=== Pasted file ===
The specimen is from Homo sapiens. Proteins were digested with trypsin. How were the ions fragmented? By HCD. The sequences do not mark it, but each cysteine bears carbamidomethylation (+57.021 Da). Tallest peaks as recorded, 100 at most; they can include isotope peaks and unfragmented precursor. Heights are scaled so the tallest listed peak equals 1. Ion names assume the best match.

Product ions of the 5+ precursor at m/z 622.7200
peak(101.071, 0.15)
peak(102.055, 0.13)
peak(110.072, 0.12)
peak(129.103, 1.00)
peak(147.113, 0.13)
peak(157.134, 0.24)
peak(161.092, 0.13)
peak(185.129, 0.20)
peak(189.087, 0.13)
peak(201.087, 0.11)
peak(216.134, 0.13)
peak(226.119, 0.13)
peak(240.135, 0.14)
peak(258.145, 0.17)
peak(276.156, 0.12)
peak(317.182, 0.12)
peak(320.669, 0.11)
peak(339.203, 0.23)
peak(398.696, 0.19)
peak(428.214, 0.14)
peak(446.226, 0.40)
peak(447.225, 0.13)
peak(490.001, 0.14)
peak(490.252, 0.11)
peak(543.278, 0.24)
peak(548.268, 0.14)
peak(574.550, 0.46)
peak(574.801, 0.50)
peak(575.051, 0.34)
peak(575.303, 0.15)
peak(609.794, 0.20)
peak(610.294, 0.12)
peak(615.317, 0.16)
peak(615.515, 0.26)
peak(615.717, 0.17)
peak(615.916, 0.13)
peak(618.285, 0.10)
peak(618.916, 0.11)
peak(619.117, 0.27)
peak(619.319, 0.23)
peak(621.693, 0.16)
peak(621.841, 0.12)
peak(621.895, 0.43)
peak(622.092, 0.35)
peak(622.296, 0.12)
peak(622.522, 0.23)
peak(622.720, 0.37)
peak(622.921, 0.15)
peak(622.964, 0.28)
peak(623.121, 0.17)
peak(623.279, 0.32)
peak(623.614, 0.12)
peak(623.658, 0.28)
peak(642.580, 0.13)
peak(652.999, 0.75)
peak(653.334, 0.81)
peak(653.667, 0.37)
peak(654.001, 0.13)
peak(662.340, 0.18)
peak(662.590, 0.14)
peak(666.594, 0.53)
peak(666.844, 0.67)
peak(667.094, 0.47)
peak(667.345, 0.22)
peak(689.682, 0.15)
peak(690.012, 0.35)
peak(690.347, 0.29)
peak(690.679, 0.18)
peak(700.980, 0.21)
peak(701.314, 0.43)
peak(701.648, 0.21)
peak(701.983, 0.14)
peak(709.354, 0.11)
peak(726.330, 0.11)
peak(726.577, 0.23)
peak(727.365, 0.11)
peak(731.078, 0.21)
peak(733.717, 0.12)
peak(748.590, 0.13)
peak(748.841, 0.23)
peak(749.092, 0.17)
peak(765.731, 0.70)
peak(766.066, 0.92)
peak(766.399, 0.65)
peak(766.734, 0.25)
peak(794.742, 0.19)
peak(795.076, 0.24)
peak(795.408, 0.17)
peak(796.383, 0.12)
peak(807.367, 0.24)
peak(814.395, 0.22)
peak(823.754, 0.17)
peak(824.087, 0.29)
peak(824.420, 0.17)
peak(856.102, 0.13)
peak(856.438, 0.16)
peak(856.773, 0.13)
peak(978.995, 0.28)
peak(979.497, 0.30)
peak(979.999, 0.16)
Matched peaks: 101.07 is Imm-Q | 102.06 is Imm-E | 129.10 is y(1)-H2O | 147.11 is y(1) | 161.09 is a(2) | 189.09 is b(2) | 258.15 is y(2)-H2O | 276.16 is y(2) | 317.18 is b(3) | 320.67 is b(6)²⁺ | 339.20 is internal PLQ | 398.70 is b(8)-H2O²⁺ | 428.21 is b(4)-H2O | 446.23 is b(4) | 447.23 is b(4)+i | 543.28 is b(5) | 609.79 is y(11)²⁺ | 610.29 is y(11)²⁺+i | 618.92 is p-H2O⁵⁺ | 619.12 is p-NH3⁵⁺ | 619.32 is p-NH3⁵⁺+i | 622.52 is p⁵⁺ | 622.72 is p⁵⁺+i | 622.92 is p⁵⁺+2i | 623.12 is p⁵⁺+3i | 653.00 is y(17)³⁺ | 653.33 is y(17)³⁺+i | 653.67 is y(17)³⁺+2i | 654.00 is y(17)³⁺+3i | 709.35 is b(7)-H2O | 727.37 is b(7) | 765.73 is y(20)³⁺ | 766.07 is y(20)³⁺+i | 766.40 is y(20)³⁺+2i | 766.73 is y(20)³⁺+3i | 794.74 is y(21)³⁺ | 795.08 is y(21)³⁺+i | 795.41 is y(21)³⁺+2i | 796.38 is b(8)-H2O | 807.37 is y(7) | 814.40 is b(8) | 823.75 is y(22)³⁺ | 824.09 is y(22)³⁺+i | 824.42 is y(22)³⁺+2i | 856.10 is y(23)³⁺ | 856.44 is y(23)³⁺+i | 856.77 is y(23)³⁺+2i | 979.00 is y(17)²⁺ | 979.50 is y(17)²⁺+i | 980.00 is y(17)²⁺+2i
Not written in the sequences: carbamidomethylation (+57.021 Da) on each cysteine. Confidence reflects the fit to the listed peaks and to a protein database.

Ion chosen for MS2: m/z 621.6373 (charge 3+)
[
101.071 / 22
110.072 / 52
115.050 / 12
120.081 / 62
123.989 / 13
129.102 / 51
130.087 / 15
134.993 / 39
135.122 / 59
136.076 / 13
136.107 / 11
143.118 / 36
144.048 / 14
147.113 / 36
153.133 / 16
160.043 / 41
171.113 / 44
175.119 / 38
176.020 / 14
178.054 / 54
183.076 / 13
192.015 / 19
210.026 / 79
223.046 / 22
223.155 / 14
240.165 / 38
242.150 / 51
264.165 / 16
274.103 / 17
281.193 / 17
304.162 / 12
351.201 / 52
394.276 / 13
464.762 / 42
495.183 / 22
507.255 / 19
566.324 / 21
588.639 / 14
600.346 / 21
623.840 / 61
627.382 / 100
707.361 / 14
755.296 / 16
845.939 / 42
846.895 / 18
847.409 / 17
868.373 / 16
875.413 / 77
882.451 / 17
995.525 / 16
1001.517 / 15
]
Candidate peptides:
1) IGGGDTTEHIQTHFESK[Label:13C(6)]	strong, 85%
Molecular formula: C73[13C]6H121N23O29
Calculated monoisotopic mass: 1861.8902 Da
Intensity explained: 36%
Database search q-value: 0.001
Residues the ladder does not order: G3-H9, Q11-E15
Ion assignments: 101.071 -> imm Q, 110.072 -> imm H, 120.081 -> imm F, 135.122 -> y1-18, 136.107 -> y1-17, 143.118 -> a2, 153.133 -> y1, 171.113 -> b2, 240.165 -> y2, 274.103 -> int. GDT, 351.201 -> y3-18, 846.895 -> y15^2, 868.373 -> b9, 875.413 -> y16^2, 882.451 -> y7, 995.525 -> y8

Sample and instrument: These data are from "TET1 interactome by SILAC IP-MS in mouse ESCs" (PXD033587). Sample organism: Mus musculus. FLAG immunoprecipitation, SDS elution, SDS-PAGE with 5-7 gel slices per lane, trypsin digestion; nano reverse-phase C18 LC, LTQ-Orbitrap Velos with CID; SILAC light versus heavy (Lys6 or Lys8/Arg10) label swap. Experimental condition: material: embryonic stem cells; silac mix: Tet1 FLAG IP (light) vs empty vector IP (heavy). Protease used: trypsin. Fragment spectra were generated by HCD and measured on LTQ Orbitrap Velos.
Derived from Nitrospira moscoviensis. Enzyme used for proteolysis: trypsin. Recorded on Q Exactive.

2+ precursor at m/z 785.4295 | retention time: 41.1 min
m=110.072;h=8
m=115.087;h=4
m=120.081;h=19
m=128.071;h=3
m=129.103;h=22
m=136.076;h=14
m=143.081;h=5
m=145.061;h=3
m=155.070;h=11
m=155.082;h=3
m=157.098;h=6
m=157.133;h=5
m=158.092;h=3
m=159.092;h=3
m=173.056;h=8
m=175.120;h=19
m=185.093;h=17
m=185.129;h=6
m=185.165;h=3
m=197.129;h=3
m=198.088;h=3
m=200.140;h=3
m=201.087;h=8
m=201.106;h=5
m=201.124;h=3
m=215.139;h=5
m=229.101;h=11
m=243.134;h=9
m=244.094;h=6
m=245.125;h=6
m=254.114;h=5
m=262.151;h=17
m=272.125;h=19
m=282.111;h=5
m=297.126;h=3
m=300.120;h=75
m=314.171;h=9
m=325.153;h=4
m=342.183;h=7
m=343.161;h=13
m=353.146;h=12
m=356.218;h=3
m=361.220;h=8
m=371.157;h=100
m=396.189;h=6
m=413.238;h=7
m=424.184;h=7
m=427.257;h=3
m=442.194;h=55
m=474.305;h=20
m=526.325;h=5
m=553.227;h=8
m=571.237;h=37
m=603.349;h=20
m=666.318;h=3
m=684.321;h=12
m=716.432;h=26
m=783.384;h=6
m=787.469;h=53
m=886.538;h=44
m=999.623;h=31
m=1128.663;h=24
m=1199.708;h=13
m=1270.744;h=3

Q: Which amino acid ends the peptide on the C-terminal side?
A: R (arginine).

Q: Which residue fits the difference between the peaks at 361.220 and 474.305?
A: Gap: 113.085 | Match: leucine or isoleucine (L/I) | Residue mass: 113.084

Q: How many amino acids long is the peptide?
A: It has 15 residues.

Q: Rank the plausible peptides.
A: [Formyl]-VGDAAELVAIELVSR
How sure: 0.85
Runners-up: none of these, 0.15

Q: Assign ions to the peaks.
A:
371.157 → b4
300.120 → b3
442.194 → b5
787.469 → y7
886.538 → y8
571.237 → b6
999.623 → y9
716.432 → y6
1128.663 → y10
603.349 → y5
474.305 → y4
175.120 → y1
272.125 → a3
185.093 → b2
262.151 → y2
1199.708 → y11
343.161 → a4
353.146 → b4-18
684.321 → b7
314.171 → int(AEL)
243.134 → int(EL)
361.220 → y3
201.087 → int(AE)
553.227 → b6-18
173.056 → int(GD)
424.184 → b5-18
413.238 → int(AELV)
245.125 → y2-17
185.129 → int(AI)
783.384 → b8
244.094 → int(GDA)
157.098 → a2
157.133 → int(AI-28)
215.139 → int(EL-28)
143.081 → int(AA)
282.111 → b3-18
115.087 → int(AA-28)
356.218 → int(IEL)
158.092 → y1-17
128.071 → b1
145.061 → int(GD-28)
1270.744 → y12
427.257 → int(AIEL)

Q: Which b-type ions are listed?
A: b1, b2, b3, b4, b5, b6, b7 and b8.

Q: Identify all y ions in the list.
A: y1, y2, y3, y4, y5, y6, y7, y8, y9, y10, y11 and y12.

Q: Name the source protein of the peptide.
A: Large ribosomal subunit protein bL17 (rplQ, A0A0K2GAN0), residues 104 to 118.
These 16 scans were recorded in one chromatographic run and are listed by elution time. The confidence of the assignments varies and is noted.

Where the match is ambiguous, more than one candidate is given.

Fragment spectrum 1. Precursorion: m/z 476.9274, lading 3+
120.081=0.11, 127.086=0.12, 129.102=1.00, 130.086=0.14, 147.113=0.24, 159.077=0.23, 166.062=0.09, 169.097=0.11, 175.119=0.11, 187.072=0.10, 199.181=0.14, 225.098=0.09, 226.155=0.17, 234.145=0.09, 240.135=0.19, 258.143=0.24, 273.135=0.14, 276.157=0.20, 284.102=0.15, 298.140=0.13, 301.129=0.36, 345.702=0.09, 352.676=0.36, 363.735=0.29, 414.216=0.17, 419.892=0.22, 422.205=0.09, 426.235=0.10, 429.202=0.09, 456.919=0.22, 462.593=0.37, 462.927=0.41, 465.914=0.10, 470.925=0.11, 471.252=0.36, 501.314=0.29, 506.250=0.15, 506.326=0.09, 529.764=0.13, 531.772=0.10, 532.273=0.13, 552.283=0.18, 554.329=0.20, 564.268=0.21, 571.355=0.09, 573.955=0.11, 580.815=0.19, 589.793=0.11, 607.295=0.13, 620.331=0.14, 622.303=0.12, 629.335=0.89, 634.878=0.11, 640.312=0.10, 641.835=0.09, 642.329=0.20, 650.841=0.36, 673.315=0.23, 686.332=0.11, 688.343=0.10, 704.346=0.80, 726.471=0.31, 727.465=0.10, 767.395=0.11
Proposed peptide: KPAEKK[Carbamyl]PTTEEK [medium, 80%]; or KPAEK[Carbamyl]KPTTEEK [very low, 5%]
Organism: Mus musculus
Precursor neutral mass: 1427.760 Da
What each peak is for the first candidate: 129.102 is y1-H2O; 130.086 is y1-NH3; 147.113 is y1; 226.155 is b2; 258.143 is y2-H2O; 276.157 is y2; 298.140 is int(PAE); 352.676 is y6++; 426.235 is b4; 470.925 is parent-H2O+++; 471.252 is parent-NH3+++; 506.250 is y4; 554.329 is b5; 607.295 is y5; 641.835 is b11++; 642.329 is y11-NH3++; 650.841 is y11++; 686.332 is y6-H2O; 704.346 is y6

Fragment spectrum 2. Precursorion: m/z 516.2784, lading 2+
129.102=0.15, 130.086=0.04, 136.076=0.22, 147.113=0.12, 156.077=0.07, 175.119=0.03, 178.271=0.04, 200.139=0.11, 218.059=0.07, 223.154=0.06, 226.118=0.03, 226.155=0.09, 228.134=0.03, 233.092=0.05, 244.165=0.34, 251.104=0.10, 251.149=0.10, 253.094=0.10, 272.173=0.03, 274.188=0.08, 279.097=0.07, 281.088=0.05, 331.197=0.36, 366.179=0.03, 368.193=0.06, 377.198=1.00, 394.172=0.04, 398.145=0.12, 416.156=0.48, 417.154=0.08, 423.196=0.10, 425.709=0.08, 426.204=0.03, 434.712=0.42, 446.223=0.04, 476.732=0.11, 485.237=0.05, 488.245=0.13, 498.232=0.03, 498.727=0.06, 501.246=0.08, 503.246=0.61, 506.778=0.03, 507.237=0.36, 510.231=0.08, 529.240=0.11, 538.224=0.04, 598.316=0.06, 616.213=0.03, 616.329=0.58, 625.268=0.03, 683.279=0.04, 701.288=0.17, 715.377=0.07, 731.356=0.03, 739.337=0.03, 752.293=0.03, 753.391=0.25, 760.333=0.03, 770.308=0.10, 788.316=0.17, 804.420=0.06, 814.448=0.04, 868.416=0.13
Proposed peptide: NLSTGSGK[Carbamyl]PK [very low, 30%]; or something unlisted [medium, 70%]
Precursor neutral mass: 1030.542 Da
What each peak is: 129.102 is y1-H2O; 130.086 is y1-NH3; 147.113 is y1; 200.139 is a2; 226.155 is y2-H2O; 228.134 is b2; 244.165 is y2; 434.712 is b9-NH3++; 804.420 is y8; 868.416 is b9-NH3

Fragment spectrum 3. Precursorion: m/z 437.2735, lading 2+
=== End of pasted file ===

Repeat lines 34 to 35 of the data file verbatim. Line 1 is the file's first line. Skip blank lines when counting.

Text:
peak(610.294, 0.12)
peak(615.317, 0.16)